Banks like to make themselves seem local, with branches rooting themselves in our neighborhoods. But it’s important to remember, Mann stresses, that banks are global, with no respect for international boundaries. So the effectiveness of any interest rate policy, she says, “will be tempered by the fact that money is fungible across borders and across the ECB.”

That’s not unique to the ECB, of course. As Mann explained to Making Sen$e late last year when the Federal Reserve was taking its initial steps to taper quantitative easing, the Fed’s lowered interest rates send capital abroad, especially to emerging economies, where it can get a higher return.

With NIRP, banks in Europe are likely going to want to send money abroad too. Naturally, they won’t want to deposit and hold their extra reserves at the European Central Bank if they have to pay to do so. Instead, they can funnel it to branches in the United States, where it can earn a quarter of a percentage point interest, aka 25 basis points, at the Federal Reserve.

This flow of capital, Mann thinks, represents a kind of leakage because the money that is diverted from one central bank and lands at another never reaches the economy it’s supposed to stimulate. Encouraging hiring and generating demand for goods and services is the whole point of freeing money from the central bank in the first place.

The constant challenge for both the ECB and the Fed, she says, has been how to push that credit into the economy to stimulate growth. Inducing even more of it to be deposited at the Fed, or at another bank in Europe, isn’t going to change anything.

So besides lowering that deposit rate, the ECB is deploying another tool to arrive at the same goal. To discourage banks from keeping their excess reserves on the central bank balance sheet, the ECB will reward banks that increase their private lending (to non-bank institutions) with access to cheap funds. That’s been tried before in England, but Benn Steil isn’t convinced of the results: the banks were rewarded for loans he thinks they would have made anyway.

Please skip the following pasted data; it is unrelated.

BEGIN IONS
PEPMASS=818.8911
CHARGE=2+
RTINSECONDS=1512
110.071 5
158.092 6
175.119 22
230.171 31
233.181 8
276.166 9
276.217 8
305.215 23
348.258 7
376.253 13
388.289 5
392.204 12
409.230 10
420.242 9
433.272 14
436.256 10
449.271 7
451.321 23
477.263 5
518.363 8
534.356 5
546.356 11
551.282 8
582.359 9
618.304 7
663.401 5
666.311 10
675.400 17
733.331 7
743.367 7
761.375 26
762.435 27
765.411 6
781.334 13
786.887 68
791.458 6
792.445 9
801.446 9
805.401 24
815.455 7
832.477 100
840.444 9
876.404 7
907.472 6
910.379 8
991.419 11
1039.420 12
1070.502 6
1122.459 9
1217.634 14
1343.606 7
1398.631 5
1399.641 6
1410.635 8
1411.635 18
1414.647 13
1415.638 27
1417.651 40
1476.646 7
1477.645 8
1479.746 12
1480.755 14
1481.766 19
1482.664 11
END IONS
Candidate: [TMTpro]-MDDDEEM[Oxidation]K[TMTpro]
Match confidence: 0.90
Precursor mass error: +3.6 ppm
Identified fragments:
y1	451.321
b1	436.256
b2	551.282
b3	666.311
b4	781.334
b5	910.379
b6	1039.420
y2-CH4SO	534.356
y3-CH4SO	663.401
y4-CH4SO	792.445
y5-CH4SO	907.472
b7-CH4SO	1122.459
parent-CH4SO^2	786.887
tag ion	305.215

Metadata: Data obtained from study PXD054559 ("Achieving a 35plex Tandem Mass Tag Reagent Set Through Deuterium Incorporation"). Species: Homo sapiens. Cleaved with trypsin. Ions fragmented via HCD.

Mann, too, is skeptical, given failed efforts in the United States to push banks to lend to the nonfinancial sector, although none of the Fed’s stimulus programs have been attached to explicit lending. In short, “it’s a great idea,” she thinks, but businesses can also use the money for stock buybacks or mergers and acquisitions. She likens the concept to a relay race: central banks pass the money on to businesses, which are supposed to pass the baton on in the form of hiring people and building products. But corporations often drop that last baton. And if they don’t think they have good investment opportunities, given slack consumer demand and/or more capacity than they need, who can blame them?

Again, as is the case when lowered deposit rates at the European Central Bank send excess reserves to other central banks, when funds sit at European corporations that don’t use them for hiring, it’s the economy that loses out.

But the scariest concern for most non-economists right now may be the sound of a negative interest rate. If negative interest rates cut into banks’ margins, surely they’ll try to pass those negative rates onto their customers. What can everyday Europeans with a modest bank account expect?

Neither Mann nor Steil thinks the banks would want to alienate their customer base. But while they may not pass those rates onto their customers, they may still pass on the cost and just call it something else, like a new fee structure, Mann speculates. Even if that comes to pass, Steil thinks most retail customers would be reluctant to move their money around from one bank to another. Even so, the fear that depositors will remove their money from the banking system entirely, Neil Irwin notes in The New York Times, will likely keep central banks from ever making rates highly negative.

At the end of the day, Steil thinks, the ECB’s announcement makes holding assets in the euro zone less attractive. But that could all change if, as Draghi suggested on Thursday, the ECB is seriously open to some sort of asset purchasing program like the Federal Reserve’s quantitative easing. (Although Draghi specifically talked about buying private sector asset-backed securities, whereas the Fed buys government debt.) “We think this is a significant package,” Draghi said at the ECB’s announcement of the rate cut and lending package Thursday. “Are we finished? The answer is no.”